Tag Archives: Human Rights

Dexter Dias: ‘Justice is collective therapy’

This piece was originally published by The Justice Gap.   Dexter Dias is never more than a few sentences away from a thought experiment. This is one of them: You’re watching a game between two players, Maria and Denise. They can’t see you, but you can see them. You enjoy the competition as they try to outwit each other, some rounds going Maria’s way, others won by Denise. Then, something changes. Out of Denise’s sight, Maria hits a button. The game becomes skewed, and Maria starts to win every round. You watch for a while, as the cheat prospers, and then you’re told you can leave. On the way out, you’re given £10 for your time. You’re then asked if you want to give £2 back to even the game up. Chances are, so the experiments tell us, you’ll hand over the money. ‘That tells us something very important,’ argues Dias. …

‘Deport first, appeal later’ policy breaches human rights

This piece was originally published by The Justice Gap.   The system of deporting foreign criminals before they have had a chance to appeal was in breach of their human rights, the Supreme Court has ruled. The court unanimously allowed the appeals in the cases of two foreign nationals who claimed that deportation would breach their right to private and family life. Kevin Kiarie, from Kenya, and Courtney Byndloss, from Jamaica, had been granted indefinite leave to remain in the UK. Both have longstanding family ties in Britain. In his judgment, released today, Lord Wilson concluded that the risk to public safety was ‘outweighed’ by the argument that ‘when we are afforded a right of appeal, our appeal should be effective.’ The home secretary, in other words, failed to prove that deportation in advance of an appeal ‘strikes a fair balance between the rights of the appellants and the interests of …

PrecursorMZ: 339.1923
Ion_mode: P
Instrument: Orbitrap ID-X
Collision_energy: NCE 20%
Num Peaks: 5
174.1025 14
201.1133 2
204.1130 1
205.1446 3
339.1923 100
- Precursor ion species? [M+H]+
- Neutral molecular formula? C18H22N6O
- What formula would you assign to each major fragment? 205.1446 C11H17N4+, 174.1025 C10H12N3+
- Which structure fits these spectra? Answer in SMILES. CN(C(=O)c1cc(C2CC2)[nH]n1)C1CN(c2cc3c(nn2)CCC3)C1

Manufacturing injustice

As Apple’s website displayed a poignant tribute to the man who made technology beautiful, very few of us spared a thought for those who made his dreams a reality: people like Wang Ling, Li Rongying and Lu Xin.  They are just three of 23 workers at Foxconn, Apple’s Chinese manufacturer, who have committed suicide since 2010.  Systemic abuse of workers’ employment and, dare I say it, human rights have been obfuscated by the lure of the dancing pixels – and you and I are part of the reason why. While we wait for higher resolution, the workers seem to be planning a revolution. Only last week, between three and four thousand underpaid and underappreciated Foxconn workers staged a walkout at the Zhengzhou plant.  A few weeks earlier, a protest at the Taiyuan factory descended into the mother of all broils, leaving 40 people in need of medical treatment. This hasn’t …